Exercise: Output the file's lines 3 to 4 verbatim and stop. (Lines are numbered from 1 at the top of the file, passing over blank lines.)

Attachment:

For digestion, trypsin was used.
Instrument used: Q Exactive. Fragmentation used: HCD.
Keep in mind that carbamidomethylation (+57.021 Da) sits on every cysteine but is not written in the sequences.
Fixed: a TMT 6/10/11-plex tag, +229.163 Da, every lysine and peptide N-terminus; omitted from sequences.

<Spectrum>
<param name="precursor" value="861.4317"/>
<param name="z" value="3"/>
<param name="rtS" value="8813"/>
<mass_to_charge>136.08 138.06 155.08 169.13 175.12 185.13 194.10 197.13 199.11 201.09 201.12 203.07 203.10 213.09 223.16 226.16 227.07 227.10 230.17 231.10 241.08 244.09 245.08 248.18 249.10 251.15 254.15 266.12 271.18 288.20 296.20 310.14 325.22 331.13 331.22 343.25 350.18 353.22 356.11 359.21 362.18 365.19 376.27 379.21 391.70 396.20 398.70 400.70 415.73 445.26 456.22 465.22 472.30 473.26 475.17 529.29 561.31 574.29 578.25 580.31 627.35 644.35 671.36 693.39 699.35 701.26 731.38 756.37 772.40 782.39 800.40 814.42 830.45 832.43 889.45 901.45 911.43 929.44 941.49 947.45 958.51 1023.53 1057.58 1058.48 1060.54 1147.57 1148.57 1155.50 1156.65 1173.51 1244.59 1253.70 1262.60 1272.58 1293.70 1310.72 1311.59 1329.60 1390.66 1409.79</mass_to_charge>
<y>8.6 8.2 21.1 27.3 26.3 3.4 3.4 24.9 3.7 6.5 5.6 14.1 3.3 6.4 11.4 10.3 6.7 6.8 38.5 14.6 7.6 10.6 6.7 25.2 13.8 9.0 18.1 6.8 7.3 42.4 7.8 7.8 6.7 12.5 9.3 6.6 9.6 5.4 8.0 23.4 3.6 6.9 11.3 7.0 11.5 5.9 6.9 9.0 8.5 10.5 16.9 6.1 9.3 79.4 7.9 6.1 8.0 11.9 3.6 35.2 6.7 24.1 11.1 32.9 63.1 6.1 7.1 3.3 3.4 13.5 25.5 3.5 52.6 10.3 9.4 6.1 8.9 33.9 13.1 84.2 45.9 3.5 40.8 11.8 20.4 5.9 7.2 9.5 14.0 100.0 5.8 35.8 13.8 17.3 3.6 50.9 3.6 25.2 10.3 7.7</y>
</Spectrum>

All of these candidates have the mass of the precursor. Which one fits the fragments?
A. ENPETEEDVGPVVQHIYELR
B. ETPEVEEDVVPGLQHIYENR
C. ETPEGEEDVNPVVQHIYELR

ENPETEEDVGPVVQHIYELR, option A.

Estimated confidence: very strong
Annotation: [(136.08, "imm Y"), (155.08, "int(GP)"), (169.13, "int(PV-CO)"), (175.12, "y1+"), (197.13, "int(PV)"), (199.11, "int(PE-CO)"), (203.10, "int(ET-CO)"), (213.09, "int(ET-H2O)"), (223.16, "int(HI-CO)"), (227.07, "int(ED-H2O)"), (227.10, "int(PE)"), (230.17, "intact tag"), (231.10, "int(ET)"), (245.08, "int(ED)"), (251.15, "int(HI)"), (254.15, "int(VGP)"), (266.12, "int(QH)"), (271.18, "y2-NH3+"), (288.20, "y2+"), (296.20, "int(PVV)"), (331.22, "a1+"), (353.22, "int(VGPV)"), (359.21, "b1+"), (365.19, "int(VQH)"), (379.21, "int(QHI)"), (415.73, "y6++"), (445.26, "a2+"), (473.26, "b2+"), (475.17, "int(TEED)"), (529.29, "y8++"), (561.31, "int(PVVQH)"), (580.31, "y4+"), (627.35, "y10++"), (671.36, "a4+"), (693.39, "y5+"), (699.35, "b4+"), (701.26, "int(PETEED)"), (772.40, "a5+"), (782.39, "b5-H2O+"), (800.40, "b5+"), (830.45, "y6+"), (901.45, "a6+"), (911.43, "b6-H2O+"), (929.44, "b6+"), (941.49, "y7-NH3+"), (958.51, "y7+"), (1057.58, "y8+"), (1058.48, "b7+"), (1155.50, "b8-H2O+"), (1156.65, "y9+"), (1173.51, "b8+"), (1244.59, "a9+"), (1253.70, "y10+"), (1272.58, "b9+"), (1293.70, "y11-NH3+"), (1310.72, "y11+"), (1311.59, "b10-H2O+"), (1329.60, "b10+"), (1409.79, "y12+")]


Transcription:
Keep in mind that carbamidomethylation (+57.021 Da) sits on every cysteine but is not written in the sequences.
Fixed: a TMT 6/10/11-plex tag, +229.163 Da, every lysine and peptide N-terminus; omitted from sequences.